"FOR YOU, I THINK" From Left Turn Magazine
Distance Makes The Heart Grow Sick: A Book Of Postcards is not so much a book, but a graphic toolkit-and a passionate call for possibilities. Indeed, when I went looking for a copy at the radical bluestockings store in New York, I was directed not to the graphic novel or queer sections ( or any of the others that could have been its home), but to a small DIY section in the middle of books on theory and history. The collection of postcards, bound into a book without narrative, serves as a retrospective of a punk artist who many of us probably know in passing, having seen her work on a poster for a show, or in a zine in a friend's bathroom, or even on the cover of this magazine. That utility is what Road's art is all about. Aside from a short introduction-a letter from the road- the book's pages are all perforated images, screaming to be ripped apart and copied onto flyers, taped into journals, and mailed to friends, exes, families in distant places.
The book is divided into two sections: "Love, My Brain" and "For You, I Think"; the former being more personal examples of the artist's work, and the latter consisting mostly of commissions for various organizations, publications, and events. In truth, the sections are not all that different, as both contain images that are formally and compositionally similar (save for added context and color among the commissioned work), and exhibit consistent political and cultural commitments to punk, queer, feminist, activist, and Cuban/Latina communities. All of the postcards reflect Road's uniquely graphic style that begins with strong, bold lines, and quickly yields to thinner strokes and washes, revealing detail, movement, and emotional subtlety. On the one hand, there is a sense of speed and dexterity to her work, as if they could be drawn in an instant, photocopied, and plastered all over town; yet on the other, they contain a spirit of privacy and need for quiet consideration. Both her form and subject matter suggest these are images that belong in public space-locations where they are both welcome and not, which provoke consideration and outrage- and that can provide further resources for organizing and cultural work. Yet, they are also documents of time and place that deserve to be examined carefully, alone and in community.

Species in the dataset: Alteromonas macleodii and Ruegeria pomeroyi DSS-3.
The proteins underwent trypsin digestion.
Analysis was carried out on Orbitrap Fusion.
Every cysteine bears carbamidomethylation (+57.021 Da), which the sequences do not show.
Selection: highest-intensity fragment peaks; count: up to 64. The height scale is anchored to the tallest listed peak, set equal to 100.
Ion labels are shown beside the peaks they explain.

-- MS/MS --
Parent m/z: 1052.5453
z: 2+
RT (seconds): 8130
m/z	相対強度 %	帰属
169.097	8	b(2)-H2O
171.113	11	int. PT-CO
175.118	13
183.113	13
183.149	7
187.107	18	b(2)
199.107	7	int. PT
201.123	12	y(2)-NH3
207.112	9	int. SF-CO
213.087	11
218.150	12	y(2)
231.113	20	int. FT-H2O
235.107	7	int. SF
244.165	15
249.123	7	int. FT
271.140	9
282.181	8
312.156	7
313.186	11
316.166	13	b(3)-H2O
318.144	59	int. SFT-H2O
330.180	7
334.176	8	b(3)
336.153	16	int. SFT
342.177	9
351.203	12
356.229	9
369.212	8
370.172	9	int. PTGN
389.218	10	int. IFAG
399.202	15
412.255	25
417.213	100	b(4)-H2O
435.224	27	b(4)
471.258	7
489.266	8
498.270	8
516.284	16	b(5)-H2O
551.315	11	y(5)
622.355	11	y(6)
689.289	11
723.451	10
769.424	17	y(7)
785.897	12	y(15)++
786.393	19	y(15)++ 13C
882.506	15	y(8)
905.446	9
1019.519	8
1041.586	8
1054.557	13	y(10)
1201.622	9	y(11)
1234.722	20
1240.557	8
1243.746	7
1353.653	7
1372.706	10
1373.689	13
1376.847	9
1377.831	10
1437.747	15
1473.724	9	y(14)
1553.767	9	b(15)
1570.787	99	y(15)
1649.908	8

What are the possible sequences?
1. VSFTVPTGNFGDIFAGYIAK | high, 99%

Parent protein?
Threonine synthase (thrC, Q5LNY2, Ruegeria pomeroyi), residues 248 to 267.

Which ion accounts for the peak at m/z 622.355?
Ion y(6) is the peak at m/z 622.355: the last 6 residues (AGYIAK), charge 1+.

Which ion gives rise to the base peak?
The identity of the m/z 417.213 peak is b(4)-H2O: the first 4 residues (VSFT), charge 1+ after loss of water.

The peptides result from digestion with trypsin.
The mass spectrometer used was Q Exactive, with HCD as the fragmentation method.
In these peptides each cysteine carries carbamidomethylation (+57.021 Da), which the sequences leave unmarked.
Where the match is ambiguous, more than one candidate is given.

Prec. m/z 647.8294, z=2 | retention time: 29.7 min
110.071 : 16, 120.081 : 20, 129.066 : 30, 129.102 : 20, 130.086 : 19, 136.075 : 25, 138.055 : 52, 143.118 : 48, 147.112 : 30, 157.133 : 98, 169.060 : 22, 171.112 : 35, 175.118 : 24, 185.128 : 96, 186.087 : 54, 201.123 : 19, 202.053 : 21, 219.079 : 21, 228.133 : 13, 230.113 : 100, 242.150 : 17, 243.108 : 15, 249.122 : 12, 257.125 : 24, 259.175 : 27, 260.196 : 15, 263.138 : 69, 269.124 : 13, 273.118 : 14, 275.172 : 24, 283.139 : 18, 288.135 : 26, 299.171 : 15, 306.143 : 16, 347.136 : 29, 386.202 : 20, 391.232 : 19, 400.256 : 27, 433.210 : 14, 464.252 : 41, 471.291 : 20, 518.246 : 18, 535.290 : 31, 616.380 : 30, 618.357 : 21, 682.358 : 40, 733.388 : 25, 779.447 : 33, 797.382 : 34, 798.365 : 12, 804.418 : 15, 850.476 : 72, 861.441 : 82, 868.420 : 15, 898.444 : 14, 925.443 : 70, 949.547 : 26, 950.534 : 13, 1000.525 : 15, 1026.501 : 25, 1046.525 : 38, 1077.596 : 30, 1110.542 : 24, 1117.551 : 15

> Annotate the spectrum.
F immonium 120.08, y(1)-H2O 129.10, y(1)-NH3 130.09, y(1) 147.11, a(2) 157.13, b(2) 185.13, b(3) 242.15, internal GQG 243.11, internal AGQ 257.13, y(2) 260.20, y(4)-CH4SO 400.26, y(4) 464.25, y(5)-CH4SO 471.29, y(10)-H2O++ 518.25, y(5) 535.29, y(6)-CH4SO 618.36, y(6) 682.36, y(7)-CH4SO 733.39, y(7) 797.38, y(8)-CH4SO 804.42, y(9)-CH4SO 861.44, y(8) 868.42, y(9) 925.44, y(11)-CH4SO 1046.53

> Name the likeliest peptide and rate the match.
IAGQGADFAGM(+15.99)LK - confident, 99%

Given the time to peruse the book's pages, I was struck by Road's careful attention to bodies and faces, and the embellishments-tattoos, piercings, clothes, sex toys, and other props- that many of us take on to add new meaning, politics, and attitude to our daily presentation and performance. Nearly all of her images include people- whether in the form of portraits, imaginations, or scenes from activism and everyday life- resulting in a feeling of flipping through someone's public photo album, a mix of posed and candid shots. There are figures that stare the viewer in the eyes, offering an invitation for conversation, or a challenge to fight (ie., "Adulthood Makes Us Capable of Murder"); there are others that ignore the viewer altogether, immersed in their moment of fucking, or reading, or enjoying a cigarette.
-Harris Kornstein , Left Turn Magazine, Jan/Feb 2008.
LEFT TURN MAGAZINE